Trekking in Patagonia to the very end of the world

Last month, I traveled to the Chilean part of Patagonia. It had always been a bit of dream to go this far on the planet. Flying over the Andes made the first minutes spectacular, and yet we hadn’t seen anything yet.

I kept telling friends while looking at map: “damn, look at where are!”

Awesome right?

As you can see, we decided to do the Chilean side and skip the Argentinean one. The idea was to go to Torres del Paine National Park and trek there for about 5 days, completing the famous W.



Ah and yeah, the W looks like this:

Source: Torres del Paine National Park, the definitive guide. Jeremy Kuriloff. Medium. 2015.

Most people do this trip the other way around (East to West), starting with the most iconic part of the park (the most touristy as well though). But we’ll get to that later. First off, we should talk about how you get to Torres del Paine — you’re not there straight off the plane. To get to this insanely beautiful part of the world, you first go to Punta Arenas and then to Puerto Natales, from which you get a boat.

I was curious about those two towns: from my research it seemed like there wasn’t much. Well, it turned out that… there wasn’t much.

Punta Arenas

Punta Arenas is a city near the tip of Chile’s southernmost Patagonia region. Located on the Strait of Magellan, which connects the Atlantic and Pacific oceans, it’s often used as base for excursions to the surrounding wilderness and Antarctica (an upcoming trip?).

It did feel a bit like a ghost town, lost in the middle of nowhere. You go there to get to the real place. Note through that it’s one of your last chances to get your sort-of-waterpoof rain jacket for Torres del Paine :).

Puerto Natales

After spending the night in Punta Arenas, we got to Puerto Natales, under a creamy grey sky.

Torres del Paine

Torres del Paine National Park, in Chile’s Patagonia region, is known for its soaring mountains, bright blue icebergs that cleave from glaciers and golden pampas (grasslands) that shelter rare wildlife such as llama-like guanacos or pumas.

Torres del Paine gave me both  insane joy and sadness. I broke my camera on day 3 after walking in the rain for a whole day. That meant that I wouldn’t have it for the the most iconic landscape of the park — the 3 granite towers from which the park takes its name.

I still got some pretty awesome shots during the first days and finished with my iPhone (which, no matter what a lot of people might say, doesn’t give any incredible results).

Day 1 — Boat to lago grey and Paine Grande

Coming from Puerto Natales, we waited a few hours for our boat.

As we couldn’t sit still, we started exploring the area.

We would soon get to Paine Grande and start trekking for the rest of the day, exploring the Lago Grey area

Yeah the view of the glaciers was totally insane. In fact it quickly became one of our favorite parts of the park.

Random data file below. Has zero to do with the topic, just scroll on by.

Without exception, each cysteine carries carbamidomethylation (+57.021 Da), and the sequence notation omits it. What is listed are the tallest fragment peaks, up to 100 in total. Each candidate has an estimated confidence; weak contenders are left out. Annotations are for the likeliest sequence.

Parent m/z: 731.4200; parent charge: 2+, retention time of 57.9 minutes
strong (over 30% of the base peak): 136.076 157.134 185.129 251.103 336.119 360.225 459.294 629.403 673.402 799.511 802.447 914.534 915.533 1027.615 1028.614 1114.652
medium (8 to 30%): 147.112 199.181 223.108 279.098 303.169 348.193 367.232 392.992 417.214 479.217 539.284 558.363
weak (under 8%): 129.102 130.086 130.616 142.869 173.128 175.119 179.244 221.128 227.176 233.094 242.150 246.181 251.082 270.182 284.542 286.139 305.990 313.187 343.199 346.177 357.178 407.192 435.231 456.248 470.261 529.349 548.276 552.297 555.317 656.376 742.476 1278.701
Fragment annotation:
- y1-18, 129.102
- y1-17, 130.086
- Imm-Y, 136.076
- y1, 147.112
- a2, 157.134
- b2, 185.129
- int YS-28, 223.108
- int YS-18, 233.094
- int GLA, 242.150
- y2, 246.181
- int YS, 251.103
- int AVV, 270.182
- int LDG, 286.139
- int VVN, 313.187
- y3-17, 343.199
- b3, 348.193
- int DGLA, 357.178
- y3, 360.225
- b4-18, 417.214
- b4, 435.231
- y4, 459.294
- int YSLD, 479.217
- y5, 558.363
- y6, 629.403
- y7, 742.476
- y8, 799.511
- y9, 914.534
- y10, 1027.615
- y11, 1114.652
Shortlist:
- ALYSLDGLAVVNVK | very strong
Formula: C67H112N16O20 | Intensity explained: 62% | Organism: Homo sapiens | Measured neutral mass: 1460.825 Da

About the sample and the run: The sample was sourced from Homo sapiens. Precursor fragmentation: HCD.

We then headed back to Paine Grande refuge to spend the night.

Day 2 — Paine Grande to Británico and Domos Francés

Mornings in Torres del Paine are insane. We saw a beautiful sunrise every single morning. We decided to wake up super early not to miss it. Headlamp time!

And a few minutes later…

Yeah… we saw that. Rest of the day to the Británico 🙂

Something that you can’t really see on a picture is how windy the area is. Here’s a video to give you a sense.

A fire (started by a stupid human) ravaged the park in 2011, which makes for both supernatural and sad landscapes. Nature is slowly taking over again.

We got to the camp site Italiano before finally heading to the Británico. A lot of people leave most of their stuff there so they don’t have to carry a heavy backpack up the mountain. We obviously missed that step — would’ve been too easy.

A slightly tiring journey…

But totally worth it.

To give you a sense of the hike, here’s what my iPhone said:

Day 3 — Domos Francés to Torre Central

I don’t have much to share here. It wouldn’t stop raining and it’s the day Torres del Paine decided to kill my camera. RIP. Last picture from that day just below.

I still hate this world for doing this to me:“you don’t do this to a photographer, do you?” The world did not respond. 


More insults.



And a video to give you an idea of the situation (don’t watch it all).

Day 4 — Torre Central to Refugio El Chileno

I said it before but you’ll get incredible landscapes every single day in Torres del Paine. Waking up early is what turns your trip into an amazing experience. That morning, we got to see clouds forming a heart.


The first part of the trek to Los Cuernos is quite beautiful.


The second part of this half-day walk is a lot less interesting, mainly walking up through rocks. But in the end, this is what you get to.



Day 5 — Refugio El Chileno to puerto natales

Our last day in the park with more beautiful landscapes. We slowly went back down through some winding little paths.



If you made it till here, thanks for reading! Next time you hear from me, it’ll be from the desert :). I realize I didn’t share much about the technical aspects of the trip (difficulty, gear needed, etc.) — I felt like there was enough resources online already covering that. Feel free to ask me any question you might have about this trek in the comments below though!

I’ll leave you with a timelapse of the road Fin del Mundo. See ya!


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